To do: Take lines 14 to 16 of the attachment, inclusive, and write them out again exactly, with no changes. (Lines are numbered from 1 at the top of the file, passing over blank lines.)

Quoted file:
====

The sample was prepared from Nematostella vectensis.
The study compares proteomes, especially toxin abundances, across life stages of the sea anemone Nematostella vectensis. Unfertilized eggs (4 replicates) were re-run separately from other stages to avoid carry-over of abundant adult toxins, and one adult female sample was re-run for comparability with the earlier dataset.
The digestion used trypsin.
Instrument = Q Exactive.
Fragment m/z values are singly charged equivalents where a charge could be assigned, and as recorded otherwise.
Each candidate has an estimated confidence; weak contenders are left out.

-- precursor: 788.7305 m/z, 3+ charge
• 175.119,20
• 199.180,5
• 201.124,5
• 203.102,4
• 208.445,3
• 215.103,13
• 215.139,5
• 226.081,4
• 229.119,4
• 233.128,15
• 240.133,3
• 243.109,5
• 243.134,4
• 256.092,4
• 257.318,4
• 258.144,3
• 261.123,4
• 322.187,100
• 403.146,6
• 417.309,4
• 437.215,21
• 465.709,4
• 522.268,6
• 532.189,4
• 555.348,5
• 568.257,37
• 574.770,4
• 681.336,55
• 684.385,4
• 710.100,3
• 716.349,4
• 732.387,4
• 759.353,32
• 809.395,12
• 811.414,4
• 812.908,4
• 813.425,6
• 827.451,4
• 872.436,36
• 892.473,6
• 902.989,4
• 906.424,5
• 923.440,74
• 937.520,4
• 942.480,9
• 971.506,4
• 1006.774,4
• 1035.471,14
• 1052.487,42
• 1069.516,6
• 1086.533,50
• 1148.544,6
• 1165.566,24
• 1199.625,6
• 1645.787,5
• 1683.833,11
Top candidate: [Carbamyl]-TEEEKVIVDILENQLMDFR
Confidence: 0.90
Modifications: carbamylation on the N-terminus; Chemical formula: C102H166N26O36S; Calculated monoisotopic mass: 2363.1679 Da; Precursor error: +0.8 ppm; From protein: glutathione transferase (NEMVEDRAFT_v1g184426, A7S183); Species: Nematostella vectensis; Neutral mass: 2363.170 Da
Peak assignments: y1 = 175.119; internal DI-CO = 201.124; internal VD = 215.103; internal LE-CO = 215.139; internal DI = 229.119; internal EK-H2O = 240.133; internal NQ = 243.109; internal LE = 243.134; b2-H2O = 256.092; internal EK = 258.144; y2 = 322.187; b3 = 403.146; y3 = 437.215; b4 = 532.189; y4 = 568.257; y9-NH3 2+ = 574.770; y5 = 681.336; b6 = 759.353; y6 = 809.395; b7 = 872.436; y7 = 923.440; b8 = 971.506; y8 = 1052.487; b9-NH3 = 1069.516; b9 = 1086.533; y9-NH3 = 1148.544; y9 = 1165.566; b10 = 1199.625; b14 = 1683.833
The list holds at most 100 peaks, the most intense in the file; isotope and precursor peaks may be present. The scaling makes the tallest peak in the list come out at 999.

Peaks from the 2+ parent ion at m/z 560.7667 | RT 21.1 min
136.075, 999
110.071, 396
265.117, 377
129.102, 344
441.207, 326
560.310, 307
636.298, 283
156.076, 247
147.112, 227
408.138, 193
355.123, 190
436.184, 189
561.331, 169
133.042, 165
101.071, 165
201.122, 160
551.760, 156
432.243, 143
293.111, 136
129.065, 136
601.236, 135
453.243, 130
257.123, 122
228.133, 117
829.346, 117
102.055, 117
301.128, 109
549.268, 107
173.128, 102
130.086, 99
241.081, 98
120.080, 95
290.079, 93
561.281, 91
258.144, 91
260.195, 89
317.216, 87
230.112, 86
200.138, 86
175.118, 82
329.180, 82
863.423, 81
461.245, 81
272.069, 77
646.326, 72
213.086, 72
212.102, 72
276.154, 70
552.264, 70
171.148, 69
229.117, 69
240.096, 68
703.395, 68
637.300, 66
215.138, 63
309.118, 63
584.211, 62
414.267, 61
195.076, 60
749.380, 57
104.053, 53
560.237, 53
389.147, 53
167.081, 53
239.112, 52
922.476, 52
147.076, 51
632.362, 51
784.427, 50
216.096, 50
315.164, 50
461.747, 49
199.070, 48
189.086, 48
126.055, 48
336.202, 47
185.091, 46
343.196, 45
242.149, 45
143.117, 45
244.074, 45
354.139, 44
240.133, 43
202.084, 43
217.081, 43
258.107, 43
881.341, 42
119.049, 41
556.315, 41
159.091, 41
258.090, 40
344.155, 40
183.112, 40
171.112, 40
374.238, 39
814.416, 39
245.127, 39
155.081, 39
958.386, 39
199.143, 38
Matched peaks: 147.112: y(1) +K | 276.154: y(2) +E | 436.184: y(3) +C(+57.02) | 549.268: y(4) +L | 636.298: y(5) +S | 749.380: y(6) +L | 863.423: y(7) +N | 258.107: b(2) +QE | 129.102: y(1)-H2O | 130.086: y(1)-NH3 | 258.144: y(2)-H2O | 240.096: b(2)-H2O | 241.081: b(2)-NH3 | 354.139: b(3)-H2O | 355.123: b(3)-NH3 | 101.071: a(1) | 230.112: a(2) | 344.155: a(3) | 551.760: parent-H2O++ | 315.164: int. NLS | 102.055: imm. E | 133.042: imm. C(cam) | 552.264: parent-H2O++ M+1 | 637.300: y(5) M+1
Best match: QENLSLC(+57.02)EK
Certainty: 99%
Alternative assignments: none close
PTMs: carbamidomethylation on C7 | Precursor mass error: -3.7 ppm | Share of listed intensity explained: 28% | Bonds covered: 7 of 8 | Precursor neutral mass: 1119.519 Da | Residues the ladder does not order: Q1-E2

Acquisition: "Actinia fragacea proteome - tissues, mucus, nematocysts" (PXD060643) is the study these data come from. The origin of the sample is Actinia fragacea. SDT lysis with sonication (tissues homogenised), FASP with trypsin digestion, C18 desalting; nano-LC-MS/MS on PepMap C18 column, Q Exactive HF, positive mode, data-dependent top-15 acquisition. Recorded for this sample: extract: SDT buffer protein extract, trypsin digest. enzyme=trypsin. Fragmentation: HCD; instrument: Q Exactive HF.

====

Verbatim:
• 215.139,5
• 226.081,4
• 229.119,4